Jefferson State welding students place 1st and 2nd in national competition
Published 10:08 am Monday, December 20, 2021
By STAFF REPORTS
Jefferson State welding student, Payton Schmitt, can now add a national title to his impressive resume. Schmitt was crowned the “Project MFG National Welding Champion” during episode two of Project MFG’s YouTube sensation Clash of Trades.
Another Jefferson State student, Clayton Womack of the Meadowbrook area in Shelby County, finished second in the competition. JSCC had three students among the 14 finalists in the competition.
The 26-year-old Schmitt, a Pell City resident, worked his way through qualifying competitions to arrive at the national welding competition in Cleveland, hosted at Lincoln Electric headquarters.
The competition showcased Schmitt’s welding prowess over 13 other students from across the country while under the eyes of expert judges from Lincoln Electric, Osborn and Weld Like A Girl; plus, sponsors from the Department of Defense (DoD) and the production crew filming Clash of Trades episode 2.
The competition results have been under wraps for several weeks as editors skillfully put the footage together to create a 50-minute competition reality show from the 270 minutes of total competition time where students tested their welding capabilities in theory, virtually and in hands-on application using multiple welding processes. Episode two of Clash of Trades can be watched here.
Schmitt graduated from the University of Alabama with a four-year business degree, only to discover he couldn’t find a career he was passionate about. He decided to enroll at Jefferson State to learn welding after his dad bought him a cheap welder for their garage. He has now discovered a career path that is lucrative and fulfilling and is completing his welding school training while working part-time as a welder.
Schmitt wants to own his own welding shop someday and hopes to work on race cars and roll bars.
“With the money I won I will be able to do so much. As far as starting my own business, I will be buying nothing but big tools with it.” Schmitt said.
These ‘big tools’ will be bought with the $2,000 cash award for his national win supplemented by welding equipment valued at $1,000.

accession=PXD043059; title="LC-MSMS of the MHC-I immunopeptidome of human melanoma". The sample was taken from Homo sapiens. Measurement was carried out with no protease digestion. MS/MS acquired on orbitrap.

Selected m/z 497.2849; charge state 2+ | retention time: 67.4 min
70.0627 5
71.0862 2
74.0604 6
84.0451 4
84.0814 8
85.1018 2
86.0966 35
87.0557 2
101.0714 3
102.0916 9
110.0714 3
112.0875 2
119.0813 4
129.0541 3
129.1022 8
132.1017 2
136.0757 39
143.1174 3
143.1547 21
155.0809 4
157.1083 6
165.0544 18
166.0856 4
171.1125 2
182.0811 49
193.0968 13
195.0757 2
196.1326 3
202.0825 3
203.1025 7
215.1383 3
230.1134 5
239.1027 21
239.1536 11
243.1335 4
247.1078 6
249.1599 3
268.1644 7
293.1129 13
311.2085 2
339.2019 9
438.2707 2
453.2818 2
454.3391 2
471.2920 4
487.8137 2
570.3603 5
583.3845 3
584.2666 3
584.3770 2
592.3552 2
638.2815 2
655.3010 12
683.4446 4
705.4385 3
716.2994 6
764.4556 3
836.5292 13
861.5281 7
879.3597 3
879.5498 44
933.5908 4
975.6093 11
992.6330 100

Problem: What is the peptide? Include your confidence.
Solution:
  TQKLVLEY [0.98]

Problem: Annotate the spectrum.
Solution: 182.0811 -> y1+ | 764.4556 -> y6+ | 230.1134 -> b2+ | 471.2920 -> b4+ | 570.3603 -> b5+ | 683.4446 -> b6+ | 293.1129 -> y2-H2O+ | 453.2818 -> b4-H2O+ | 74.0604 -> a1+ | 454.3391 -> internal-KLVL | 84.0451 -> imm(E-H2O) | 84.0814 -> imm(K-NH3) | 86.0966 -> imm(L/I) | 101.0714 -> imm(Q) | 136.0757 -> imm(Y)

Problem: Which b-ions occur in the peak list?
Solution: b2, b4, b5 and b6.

“This is so exciting! It has been hard to keep this a secret from my friends and family,” Schmitt said. “But I am thankful to my teacher, Danny Taylor, who gave me the skills and confidence to be my best.”
Jefferson State Community College Welding Instructor Danny Taylor attended the event to support Schmitt, Womack and Doug Diaz.
National finalists came from seven other schools including Calhoun Community College, North Central Kansas Technical College, Northwest-Shoals Community College, Tennessee Center of Applied Technology, Wichita State University Tech and Johnson County Community College.
“We are so proud of all three of our students who earned the honor of competing nationally, and we are thankful for Project MFG for their work to highlight the need for skill trades.” said Jefferson State Community College President Keith Brown. “To win both first and second place in a national competition shows our welding program is hitting the mark and preparing students for rewarding careers.”
The DoD’s Industrial Base Analysis and Sustainment (IBAS) Program provides funding for Project MFG under its National Imperative for Industrial Skills initiative. The creation of Clash of Trades intends to change the perception of the skilled trades by highlighting trade skill competitions, sharing student stories from young people entering the field, and the future-focused work of the U.S. manufacturing industry.
“Project MFG elevates the next generation of highly skilled trade professionals by attracting top student talent to compete, shaping new narratives and igniting investment so more students can enroll in high-skill, high-tech programs,” said Bill Ross, president of Project MFG.
“Project MFG is a game-changer in how young people look at industry and the critical trades. The enthusiasm and drive for excellence they displayed are traits that will form the backbone of our future defense workforce,” said Andy Davis, IBAS program chief technology officer and competition observer.
Project MFG began, in part, because studies show the manufacturing industry is experiencing exponential change and new technologies are not eliminating jobs as some predicted. Actually, studies show more jobs are being created (2018 skills gap in manufacturing study by Deloitte and The Manufacturing Institute). The skills gap may leave more than 2 million positions unfilled if more young people don’t enter the skilled trades. The DoD declared this deficit as one of the most vital challenges for the U.S. defense industrial base (U.S. DoD Nov 2020 release).